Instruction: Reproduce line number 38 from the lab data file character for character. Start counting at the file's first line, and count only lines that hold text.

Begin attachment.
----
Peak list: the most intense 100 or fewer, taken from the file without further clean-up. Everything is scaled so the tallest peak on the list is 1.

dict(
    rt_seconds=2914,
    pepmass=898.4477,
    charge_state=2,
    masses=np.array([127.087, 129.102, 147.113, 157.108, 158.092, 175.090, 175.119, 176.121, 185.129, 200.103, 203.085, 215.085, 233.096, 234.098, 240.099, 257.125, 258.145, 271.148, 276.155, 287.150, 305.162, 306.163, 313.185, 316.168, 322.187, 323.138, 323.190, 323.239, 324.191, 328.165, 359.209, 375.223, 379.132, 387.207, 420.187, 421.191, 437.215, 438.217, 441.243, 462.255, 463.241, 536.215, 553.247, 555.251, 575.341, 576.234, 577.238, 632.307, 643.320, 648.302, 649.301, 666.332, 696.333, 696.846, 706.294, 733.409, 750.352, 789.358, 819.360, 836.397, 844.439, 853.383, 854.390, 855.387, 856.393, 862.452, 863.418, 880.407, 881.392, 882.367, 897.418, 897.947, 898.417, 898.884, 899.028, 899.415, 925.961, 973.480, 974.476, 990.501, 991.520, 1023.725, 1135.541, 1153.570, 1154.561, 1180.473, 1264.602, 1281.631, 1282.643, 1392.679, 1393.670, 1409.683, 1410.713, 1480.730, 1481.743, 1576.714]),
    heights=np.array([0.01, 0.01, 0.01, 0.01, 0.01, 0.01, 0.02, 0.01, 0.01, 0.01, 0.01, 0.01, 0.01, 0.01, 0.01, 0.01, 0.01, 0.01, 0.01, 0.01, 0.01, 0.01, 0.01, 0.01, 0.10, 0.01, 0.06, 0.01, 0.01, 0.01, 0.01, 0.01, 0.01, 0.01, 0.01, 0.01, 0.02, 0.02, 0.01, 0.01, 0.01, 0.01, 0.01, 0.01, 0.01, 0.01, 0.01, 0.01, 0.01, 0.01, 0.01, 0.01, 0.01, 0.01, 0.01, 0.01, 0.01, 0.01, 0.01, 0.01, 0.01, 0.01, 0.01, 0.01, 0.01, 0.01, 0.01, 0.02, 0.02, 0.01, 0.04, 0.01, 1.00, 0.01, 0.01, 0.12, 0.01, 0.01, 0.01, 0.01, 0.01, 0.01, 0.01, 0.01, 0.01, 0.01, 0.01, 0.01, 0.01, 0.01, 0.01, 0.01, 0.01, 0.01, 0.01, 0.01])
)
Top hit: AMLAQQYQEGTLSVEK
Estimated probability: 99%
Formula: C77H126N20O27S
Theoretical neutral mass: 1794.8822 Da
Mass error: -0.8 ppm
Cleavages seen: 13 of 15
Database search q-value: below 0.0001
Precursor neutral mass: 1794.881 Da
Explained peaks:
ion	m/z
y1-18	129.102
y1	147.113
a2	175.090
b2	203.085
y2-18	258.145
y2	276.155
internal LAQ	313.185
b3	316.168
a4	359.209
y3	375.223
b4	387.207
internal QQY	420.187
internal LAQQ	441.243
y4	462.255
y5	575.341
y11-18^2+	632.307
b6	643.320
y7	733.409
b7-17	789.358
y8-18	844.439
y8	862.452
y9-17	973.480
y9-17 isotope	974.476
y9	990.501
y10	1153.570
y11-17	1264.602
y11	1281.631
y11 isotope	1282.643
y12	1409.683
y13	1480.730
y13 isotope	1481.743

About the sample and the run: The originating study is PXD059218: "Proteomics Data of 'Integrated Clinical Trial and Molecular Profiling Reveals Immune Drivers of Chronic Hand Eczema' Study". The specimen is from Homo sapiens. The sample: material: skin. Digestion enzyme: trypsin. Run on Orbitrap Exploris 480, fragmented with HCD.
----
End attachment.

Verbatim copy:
y8-18	844.439